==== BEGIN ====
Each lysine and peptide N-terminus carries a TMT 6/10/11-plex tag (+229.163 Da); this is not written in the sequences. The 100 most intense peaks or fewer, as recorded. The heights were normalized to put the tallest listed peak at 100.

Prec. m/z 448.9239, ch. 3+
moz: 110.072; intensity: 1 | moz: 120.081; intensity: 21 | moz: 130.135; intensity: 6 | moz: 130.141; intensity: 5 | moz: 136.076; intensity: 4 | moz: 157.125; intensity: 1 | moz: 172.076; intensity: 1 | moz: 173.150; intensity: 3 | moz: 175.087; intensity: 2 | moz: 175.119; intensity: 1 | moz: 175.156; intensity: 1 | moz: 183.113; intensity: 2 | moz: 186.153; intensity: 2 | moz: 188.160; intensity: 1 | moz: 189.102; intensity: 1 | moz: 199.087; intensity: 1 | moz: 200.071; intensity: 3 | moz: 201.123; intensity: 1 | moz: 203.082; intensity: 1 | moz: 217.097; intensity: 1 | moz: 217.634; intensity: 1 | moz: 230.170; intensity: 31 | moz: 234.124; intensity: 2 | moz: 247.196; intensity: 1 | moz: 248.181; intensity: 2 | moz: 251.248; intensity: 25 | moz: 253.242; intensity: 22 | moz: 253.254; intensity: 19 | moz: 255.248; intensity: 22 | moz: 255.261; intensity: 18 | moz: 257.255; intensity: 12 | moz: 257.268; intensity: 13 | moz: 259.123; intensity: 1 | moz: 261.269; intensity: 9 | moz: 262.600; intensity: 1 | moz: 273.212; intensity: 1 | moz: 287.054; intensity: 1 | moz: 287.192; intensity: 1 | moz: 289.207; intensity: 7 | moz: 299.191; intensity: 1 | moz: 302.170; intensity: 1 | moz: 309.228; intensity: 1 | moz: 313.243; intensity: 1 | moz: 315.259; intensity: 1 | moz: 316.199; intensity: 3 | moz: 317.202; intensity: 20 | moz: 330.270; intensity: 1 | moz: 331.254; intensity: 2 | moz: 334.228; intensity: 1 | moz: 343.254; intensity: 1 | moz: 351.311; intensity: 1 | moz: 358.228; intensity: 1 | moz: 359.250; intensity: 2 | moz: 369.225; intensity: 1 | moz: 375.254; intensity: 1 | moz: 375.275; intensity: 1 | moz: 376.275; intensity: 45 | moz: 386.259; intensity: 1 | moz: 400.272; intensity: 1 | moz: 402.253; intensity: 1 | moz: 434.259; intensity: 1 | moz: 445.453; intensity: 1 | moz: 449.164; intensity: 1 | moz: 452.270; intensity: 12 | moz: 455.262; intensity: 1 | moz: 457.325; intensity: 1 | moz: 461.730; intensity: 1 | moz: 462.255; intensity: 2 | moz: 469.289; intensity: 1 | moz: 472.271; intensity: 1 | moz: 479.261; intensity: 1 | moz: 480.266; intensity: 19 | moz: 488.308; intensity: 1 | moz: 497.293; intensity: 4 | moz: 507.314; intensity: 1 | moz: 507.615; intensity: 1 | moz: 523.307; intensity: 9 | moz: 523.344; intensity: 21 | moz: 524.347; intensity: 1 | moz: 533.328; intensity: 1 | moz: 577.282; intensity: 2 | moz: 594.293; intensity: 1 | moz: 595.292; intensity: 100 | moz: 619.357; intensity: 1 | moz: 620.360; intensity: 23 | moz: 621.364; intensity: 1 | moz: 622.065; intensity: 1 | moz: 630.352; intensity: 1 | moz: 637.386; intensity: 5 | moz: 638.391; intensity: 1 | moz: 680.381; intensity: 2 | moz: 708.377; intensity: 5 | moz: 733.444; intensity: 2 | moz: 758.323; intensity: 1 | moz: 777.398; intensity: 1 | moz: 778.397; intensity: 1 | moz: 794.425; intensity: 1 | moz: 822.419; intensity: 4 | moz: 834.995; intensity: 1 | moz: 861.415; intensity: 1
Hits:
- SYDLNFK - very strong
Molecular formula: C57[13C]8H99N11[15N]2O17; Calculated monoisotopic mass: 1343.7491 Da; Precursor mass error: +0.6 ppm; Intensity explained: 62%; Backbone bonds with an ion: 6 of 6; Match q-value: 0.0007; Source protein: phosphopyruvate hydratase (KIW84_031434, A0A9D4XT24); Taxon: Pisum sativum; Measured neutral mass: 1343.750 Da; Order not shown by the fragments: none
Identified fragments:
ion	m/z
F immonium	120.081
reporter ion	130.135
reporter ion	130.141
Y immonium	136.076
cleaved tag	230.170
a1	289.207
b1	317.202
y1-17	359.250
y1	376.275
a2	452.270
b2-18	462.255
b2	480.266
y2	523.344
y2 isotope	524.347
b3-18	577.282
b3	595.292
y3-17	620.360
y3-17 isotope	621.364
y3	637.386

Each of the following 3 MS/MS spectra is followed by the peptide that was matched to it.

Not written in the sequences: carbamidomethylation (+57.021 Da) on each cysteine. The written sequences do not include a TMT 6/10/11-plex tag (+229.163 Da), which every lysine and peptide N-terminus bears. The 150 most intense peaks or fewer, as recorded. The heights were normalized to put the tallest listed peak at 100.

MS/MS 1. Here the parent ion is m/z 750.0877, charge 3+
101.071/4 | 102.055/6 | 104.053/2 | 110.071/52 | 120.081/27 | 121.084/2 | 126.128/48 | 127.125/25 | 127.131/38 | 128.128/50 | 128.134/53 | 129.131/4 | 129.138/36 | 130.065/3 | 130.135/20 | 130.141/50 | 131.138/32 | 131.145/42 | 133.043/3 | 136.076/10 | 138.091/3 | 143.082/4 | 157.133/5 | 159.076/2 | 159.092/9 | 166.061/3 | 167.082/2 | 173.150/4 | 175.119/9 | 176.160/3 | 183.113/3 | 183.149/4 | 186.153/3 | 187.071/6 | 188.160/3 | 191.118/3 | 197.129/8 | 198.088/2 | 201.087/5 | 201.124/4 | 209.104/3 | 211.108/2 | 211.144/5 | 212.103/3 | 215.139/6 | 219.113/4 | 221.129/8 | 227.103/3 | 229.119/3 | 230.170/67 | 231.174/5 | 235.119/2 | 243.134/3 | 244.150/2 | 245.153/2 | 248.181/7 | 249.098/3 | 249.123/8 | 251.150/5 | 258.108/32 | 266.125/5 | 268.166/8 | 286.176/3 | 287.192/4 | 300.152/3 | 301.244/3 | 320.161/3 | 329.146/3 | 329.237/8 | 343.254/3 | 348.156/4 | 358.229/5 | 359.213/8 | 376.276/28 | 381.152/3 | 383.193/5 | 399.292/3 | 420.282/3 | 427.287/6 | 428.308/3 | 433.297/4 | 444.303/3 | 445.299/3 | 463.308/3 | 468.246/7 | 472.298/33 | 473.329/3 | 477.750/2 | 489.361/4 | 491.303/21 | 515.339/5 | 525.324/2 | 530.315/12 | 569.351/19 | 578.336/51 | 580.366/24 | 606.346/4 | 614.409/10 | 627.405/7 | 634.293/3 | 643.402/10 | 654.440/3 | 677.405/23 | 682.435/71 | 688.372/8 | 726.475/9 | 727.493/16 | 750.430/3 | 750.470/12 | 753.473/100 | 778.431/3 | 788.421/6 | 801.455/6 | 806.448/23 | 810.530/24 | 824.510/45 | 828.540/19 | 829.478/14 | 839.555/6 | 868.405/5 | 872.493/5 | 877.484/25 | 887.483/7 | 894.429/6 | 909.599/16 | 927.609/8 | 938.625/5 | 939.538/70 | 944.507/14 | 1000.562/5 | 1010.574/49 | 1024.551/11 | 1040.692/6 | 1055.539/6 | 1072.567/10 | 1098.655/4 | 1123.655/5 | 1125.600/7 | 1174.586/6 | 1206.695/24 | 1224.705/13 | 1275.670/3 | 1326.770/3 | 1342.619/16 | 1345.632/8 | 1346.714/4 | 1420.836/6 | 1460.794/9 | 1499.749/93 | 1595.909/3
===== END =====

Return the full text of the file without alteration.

Each lysine and peptide N-terminus carries a TMT 6/10/11-plex tag (+229.163 Da); this is not written in the sequences. The 100 most intense peaks or fewer, as recorded. The heights were normalized to put the tallest listed peak at 100.

Prec. m/z 448.9239, ch. 3+
moz: 110.072; intensity: 1 | moz: 120.081; intensity: 21 | moz: 130.135; intensity: 6 | moz: 130.141; intensity: 5 | moz: 136.076; intensity: 4 | moz: 157.125; intensity: 1 | moz: 172.076; intensity: 1 | moz: 173.150; intensity: 3 | moz: 175.087; intensity: 2 | moz: 175.119; intensity: 1 | moz: 175.156; intensity: 1 | moz: 183.113; intensity: 2 | moz: 186.153; intensity: 2 | moz: 188.160; intensity: 1 | moz: 189.102; intensity: 1 | moz: 199.087; intensity: 1 | moz: 200.071; intensity: 3 | moz: 201.123; intensity: 1 | moz: 203.082; intensity: 1 | moz: 217.097; intensity: 1 | moz: 217.634; intensity: 1 | moz: 230.170; intensity: 31 | moz: 234.124; intensity: 2 | moz: 247.196; intensity: 1 | moz: 248.181; intensity: 2 | moz: 251.248; intensity: 25 | moz: 253.242; intensity: 22 | moz: 253.254; intensity: 19 | moz: 255.248; intensity: 22 | moz: 255.261; intensity: 18 | moz: 257.255; intensity: 12 | moz: 257.268; intensity: 13 | moz: 259.123; intensity: 1 | moz: 261.269; intensity: 9 | moz: 262.600; intensity: 1 | moz: 273.212; intensity: 1 | moz: 287.054; intensity: 1 | moz: 287.192; intensity: 1 | moz: 289.207; intensity: 7 | moz: 299.191; intensity: 1 | moz: 302.170; intensity: 1 | moz: 309.228; intensity: 1 | moz: 313.243; intensity: 1 | moz: 315.259; intensity: 1 | moz: 316.199; intensity: 3 | moz: 317.202; intensity: 20 | moz: 330.270; intensity: 1 | moz: 331.254; intensity: 2 | moz: 334.228; intensity: 1 | moz: 343.254; intensity: 1 | moz: 351.311; intensity: 1 | moz: 358.228; intensity: 1 | moz: 359.250; intensity: 2 | moz: 369.225; intensity: 1 | moz: 375.254; intensity: 1 | moz: 375.275; intensity: 1 | moz: 376.275; intensity: 45 | moz: 386.259; intensity: 1 | moz: 400.272; intensity: 1 | moz: 402.253; intensity: 1 | moz: 434.259; intensity: 1 | moz: 445.453; intensity: 1 | moz: 449.164; intensity: 1 | moz: 452.270; intensity: 12 | moz: 455.262; intensity: 1 | moz: 457.325; intensity: 1 | moz: 461.730; intensity: 1 | moz: 462.255; intensity: 2 | moz: 469.289; intensity: 1 | moz: 472.271; intensity: 1 | moz: 479.261; intensity: 1 | moz: 480.266; intensity: 19 | moz: 488.308; intensity: 1 | moz: 497.293; intensity: 4 | moz: 507.314; intensity: 1 | moz: 507.615; intensity: 1 | moz: 523.307; intensity: 9 | moz: 523.344; intensity: 21 | moz: 524.347; intensity: 1 | moz: 533.328; intensity: 1 | moz: 577.282; intensity: 2 | moz: 594.293; intensity: 1 | moz: 595.292; intensity: 100 | moz: 619.357; intensity: 1 | moz: 620.360; intensity: 23 | moz: 621.364; intensity: 1 | moz: 622.065; intensity: 1 | moz: 630.352; intensity: 1 | moz: 637.386; intensity: 5 | moz: 638.391; intensity: 1 | moz: 680.381; intensity: 2 | moz: 708.377; intensity: 5 | moz: 733.444; intensity: 2 | moz: 758.323; intensity: 1 | moz: 777.398; intensity: 1 | moz: 778.397; intensity: 1 | moz: 794.425; intensity: 1 | moz: 822.419; intensity: 4 | moz: 834.995; intensity: 1 | moz: 861.415; intensity: 1
Hits:
- SYDLNFK - very strong
Molecular formula: C57[13C]8H99N11[15N]2O17; Calculated monoisotopic mass: 1343.7491 Da; Precursor mass error: +0.6 ppm; Intensity explained: 62%; Backbone bonds with an ion: 6 of 6; Match q-value: 0.0007; Source protein: phosphopyruvate hydratase (KIW84_031434, A0A9D4XT24); Taxon: Pisum sativum; Measured neutral mass: 1343.750 Da; Order not shown by the fragments: none
Identified fragments:
ion	m/z
F immonium	120.081
reporter ion	130.135
reporter ion	130.141
Y immonium	136.076
cleaved tag	230.170
a1	289.207
b1	317.202
y1-17	359.250
y1	376.275
a2	452.270
b2-18	462.255
b2	480.266
y2	523.344
y2 isotope	524.347
b3-18	577.282
b3	595.292
y3-17	620.360
y3-17 isotope	621.364
y3	637.386

Each of the following 3 MS/MS spectra is followed by the peptide that was matched to it.

Not written in the sequences: carbamidomethylation (+57.021 Da) on each cysteine. The written sequences do not include a TMT 6/10/11-plex tag (+229.163 Da), which every lysine and peptide N-terminus bears. The 150 most intense peaks or fewer, as recorded. The heights were normalized to put the tallest listed peak at 100.

MS/MS 1. Here the parent ion is m/z 750.0877, charge 3+
101.071/4 | 102.055/6 | 104.053/2 | 110.071/52 | 120.081/27 | 121.084/2 | 126.128/48 | 127.125/25 | 127.131/38 | 128.128/50 | 128.134/53 | 129.131/4 | 129.138/36 | 130.065/3 | 130.135/20 | 130.141/50 | 131.138/32 | 131.145/42 | 133.043/3 | 136.076/10 | 138.091/3 | 143.082/4 | 157.133/5 | 159.076/2 | 159.092/9 | 166.061/3 | 167.082/2 | 173.150/4 | 175.119/9 | 176.160/3 | 183.113/3 | 183.149/4 | 186.153/3 | 187.071/6 | 188.160/3 | 191.118/3 | 197.129/8 | 198.088/2 | 201.087/5 | 201.124/4 | 209.104/3 | 211.108/2 | 211.144/5 | 212.103/3 | 215.139/6 | 219.113/4 | 221.129/8 | 227.103/3 | 229.119/3 | 230.170/67 | 231.174/5 | 235.119/2 | 243.134/3 | 244.150/2 | 245.153/2 | 248.181/7 | 249.098/3 | 249.123/8 | 251.150/5 | 258.108/32 | 266.125/5 | 268.166/8 | 286.176/3 | 287.192/4 | 300.152/3 | 301.244/3 | 320.161/3 | 329.146/3 | 329.237/8 | 343.254/3 | 348.156/4 | 358.229/5 | 359.213/8 | 376.276/28 | 381.152/3 | 383.193/5 | 399.292/3 | 420.282/3 | 427.287/6 | 428.308/3 | 433.297/4 | 444.303/3 | 445.299/3 | 463.308/3 | 468.246/7 | 472.298/33 | 473.329/3 | 477.750/2 | 489.361/4 | 491.303/21 | 515.339/5 | 525.324/2 | 530.315/12 | 569.351/19 | 578.336/51 | 580.366/24 | 606.346/4 | 614.409/10 | 627.405/7 | 634.293/3 | 643.402/10 | 654.440/3 | 677.405/23 | 682.435/71 | 688.372/8 | 726.475/9 | 727.493/16 | 750.430/3 | 750.470/12 | 753.473/100 | 778.431/3 | 788.421/6 | 801.455/6 | 806.448/23 | 810.530/24 | 824.510/45 | 828.540/19 | 829.478/14 | 839.555/6 | 868.405/5 | 872.493/5 | 877.484/25 | 887.483/7 | 894.429/6 | 909.599/16 | 927.609/8 | 938.625/5 | 939.538/70 | 944.507/14 | 1000.562/5 | 1010.574/49 | 1024.551/11 | 1040.692/6 | 1055.539/6 | 1072.567/10 | 1098.655/4 | 1123.655/5 | 1125.600/7 | 1174.586/6 | 1206.695/24 | 1224.705/13 | 1275.670/3 | 1326.770/3 | 1342.619/16 | 1345.632/8 | 1346.714/4 | 1420.836/6 | 1460.794/9 | 1499.749/93 | 1595.909/3